When the canary’s song was gone, it meant death. In the darkest of places, the canary sang. Until, that is, he lost his song, until the gases he inhaled caused his death.
Canaries were used in coal mines to detect danger. When toxic gases became too strong, the canary died. When the canary’s song was silent, the miners knew it was time to come out of that shaft before they, too, succumbed.
The important thing for the miners’ safety was that they didn’t become so used to hearing the canary’s song that they tuned it out and then didn’t recognize when it first stopped singing. To not recognize that fact was certain death. That is why caged canaries were carried down into the coal mines. If methane or carbon monoxide reached high levels, the canary died. At that point, the levels were high enough to endanger the men working in the mines. When the canary’s song was gone, it was their signal to get out or they would perish as well.
The death of the canary saved the lives of hundreds of men during those years. Because of the ways and amounts of oxygen the canaries inhale, they are more vulnerable to air-borne poisons and therefore are more vulnerable to decreased oxygen levels than are humans. When the canary lost his song, it meant he was dead. It meant the miners needed to evacuate before they, too, lost their lives.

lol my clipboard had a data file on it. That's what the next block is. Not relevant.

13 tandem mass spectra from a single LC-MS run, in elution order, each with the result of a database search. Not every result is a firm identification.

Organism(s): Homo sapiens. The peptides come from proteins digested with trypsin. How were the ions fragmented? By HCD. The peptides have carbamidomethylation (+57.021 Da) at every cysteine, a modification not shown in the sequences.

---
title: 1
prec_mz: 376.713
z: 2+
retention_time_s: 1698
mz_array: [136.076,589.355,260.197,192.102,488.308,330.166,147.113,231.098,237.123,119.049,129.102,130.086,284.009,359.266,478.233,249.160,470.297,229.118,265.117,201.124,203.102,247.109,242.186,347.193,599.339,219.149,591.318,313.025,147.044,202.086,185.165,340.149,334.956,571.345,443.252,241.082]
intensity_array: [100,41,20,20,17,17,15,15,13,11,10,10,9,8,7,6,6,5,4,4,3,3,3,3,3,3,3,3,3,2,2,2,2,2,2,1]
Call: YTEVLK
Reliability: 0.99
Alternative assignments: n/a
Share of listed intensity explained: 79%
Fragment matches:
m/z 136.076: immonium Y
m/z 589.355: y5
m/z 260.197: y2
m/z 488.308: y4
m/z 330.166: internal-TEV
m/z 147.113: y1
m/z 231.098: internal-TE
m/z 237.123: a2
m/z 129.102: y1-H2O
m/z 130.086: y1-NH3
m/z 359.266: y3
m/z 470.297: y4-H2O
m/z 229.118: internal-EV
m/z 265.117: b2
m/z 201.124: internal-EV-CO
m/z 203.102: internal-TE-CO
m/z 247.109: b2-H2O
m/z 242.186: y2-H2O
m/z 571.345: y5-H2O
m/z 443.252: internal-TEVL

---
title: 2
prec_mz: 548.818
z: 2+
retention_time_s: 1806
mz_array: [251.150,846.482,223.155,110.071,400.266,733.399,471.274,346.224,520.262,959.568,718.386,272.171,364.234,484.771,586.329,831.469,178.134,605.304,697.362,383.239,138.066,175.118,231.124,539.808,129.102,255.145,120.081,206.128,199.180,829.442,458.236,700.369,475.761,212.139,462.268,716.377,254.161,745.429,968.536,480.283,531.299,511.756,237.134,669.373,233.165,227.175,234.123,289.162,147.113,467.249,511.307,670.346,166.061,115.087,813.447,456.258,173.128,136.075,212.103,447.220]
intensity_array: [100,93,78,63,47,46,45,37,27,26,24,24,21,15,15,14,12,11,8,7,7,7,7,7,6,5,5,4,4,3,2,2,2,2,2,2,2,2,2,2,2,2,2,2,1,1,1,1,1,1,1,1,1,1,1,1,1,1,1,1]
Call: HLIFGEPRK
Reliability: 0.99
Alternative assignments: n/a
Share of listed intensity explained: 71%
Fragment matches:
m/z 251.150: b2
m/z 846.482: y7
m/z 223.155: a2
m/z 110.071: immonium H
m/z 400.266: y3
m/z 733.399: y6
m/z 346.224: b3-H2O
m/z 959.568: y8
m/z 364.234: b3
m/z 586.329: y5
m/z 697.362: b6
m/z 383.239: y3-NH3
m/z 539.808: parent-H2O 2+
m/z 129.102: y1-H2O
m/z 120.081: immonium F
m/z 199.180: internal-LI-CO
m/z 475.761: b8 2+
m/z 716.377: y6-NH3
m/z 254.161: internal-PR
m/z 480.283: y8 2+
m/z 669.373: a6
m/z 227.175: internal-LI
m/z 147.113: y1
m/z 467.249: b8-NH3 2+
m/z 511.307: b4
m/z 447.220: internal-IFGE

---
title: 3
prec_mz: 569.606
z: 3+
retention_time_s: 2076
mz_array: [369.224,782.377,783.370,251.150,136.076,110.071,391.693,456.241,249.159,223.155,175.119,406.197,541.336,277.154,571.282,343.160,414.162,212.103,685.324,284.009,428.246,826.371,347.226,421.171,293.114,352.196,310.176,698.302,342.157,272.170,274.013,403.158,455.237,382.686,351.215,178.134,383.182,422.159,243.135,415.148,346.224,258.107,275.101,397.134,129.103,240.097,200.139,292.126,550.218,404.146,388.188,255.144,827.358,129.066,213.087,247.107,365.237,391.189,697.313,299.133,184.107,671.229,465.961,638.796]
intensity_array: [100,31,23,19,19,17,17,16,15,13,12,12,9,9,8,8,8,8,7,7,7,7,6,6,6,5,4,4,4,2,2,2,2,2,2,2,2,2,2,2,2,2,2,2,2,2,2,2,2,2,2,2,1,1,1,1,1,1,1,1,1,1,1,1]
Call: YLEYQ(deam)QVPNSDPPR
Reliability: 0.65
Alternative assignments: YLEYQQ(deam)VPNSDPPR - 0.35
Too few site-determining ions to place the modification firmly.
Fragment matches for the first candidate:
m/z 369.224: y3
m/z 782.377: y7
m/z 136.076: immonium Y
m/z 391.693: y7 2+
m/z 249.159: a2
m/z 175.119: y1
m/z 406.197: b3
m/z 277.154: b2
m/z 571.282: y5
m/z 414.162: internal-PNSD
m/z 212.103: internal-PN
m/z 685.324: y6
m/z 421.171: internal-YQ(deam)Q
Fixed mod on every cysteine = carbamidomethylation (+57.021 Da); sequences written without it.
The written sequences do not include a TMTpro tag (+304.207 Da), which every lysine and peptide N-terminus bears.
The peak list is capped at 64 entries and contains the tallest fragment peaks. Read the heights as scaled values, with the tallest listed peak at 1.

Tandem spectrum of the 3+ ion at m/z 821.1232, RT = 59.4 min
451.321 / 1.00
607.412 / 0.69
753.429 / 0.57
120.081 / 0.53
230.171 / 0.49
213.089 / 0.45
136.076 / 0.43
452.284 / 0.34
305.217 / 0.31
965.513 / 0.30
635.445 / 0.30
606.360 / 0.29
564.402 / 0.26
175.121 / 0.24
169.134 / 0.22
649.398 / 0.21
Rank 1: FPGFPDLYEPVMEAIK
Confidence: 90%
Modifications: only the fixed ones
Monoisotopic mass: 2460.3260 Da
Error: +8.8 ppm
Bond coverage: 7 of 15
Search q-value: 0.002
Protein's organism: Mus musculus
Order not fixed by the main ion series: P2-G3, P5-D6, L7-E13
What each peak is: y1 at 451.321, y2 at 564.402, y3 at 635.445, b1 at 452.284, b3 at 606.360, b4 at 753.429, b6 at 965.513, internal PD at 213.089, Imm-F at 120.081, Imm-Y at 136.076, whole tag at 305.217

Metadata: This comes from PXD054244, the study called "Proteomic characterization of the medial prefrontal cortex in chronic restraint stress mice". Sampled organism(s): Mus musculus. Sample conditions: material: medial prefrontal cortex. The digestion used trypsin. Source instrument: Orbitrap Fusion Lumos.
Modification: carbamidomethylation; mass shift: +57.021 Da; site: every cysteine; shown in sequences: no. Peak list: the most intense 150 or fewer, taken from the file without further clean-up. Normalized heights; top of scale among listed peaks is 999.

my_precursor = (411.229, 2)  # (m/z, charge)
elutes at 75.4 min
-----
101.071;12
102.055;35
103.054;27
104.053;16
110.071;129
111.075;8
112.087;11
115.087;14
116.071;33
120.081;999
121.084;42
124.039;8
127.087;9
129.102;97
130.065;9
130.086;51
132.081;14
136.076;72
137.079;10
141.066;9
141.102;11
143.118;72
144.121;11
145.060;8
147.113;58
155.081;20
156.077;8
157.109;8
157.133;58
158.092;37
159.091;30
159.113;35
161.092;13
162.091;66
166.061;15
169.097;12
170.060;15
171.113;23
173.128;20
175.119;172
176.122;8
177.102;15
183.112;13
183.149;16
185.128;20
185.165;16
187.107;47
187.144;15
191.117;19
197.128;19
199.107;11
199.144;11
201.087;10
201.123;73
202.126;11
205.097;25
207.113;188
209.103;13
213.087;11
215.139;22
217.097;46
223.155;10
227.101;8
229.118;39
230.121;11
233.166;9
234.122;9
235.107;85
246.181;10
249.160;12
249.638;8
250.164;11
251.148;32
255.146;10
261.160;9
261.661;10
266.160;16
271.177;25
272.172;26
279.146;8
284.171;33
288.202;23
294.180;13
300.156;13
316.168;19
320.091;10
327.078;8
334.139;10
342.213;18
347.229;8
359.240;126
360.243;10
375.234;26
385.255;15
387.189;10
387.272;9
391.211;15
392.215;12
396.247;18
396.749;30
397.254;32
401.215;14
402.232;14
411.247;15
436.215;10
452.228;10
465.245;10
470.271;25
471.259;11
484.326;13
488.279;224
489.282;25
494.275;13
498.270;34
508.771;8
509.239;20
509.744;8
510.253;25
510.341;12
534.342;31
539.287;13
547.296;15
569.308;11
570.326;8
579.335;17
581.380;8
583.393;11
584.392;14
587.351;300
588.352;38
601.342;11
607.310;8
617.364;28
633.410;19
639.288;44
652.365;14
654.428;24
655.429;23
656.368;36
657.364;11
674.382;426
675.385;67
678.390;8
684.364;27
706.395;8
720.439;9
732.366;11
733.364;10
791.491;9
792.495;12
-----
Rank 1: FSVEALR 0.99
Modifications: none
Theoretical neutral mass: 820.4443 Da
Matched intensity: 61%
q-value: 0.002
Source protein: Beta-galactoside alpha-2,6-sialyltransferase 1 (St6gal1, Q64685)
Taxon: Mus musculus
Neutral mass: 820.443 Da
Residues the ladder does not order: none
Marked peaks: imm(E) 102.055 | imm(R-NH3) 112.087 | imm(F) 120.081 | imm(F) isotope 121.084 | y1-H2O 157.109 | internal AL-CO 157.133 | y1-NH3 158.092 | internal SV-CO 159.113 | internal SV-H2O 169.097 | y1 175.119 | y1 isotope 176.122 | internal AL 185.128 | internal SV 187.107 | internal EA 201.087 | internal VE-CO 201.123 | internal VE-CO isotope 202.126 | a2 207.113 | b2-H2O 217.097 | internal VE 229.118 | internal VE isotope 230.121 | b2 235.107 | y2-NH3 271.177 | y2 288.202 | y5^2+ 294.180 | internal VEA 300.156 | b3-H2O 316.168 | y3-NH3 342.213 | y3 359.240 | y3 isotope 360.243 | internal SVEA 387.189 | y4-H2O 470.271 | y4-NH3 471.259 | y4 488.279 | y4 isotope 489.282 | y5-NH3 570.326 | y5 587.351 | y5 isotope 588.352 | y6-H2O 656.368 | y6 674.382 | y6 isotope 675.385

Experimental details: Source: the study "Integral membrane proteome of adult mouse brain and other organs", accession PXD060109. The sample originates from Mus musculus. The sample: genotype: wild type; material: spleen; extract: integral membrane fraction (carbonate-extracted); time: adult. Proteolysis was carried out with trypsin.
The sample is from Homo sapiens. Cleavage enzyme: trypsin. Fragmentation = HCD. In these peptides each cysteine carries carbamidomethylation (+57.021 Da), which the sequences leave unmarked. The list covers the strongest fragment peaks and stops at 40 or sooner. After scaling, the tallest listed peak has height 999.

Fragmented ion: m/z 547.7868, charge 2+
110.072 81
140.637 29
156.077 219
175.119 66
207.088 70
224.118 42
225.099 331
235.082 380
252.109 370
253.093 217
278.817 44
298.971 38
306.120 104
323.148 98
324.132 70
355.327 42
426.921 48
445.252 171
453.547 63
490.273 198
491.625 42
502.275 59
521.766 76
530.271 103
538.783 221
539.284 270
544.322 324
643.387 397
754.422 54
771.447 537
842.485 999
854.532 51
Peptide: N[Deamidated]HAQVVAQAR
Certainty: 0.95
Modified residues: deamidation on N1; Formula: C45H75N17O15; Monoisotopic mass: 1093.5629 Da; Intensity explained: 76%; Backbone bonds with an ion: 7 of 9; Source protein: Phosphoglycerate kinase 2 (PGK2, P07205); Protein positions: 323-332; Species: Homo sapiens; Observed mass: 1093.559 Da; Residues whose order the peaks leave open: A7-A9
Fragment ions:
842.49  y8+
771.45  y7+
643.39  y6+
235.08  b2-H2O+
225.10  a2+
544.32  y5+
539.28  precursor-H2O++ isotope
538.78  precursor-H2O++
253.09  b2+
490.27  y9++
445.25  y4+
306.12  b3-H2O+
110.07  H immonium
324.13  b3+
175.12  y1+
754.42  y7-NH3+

There’s a life lesson in this phenomenon for me. When I’ve lost my song, it’s a warning that I’ve lost my lifeline to living. When I’ve lost my song, I’ve lost my peace.
There are so many things that can snuff out my joy (the chord beneath the song).
When the song is gone, I need to go back to the last place I had my song and find out what happened. When did the gases become so high that I succumbed? How did the poisons seep so stealthily into my system that I was not even aware?
When the song is gone, it’s past time that I find my song again.
How about your song? Are you still singing, or have you lost the song?
When the song is gone, it’s time to reconnect – with God.
To hear the Booth brothers sing God Gave the Song, click here.
You can also click here to hear it sung by Sharon Haygood on Allelujah! A Praise Gathering for Believers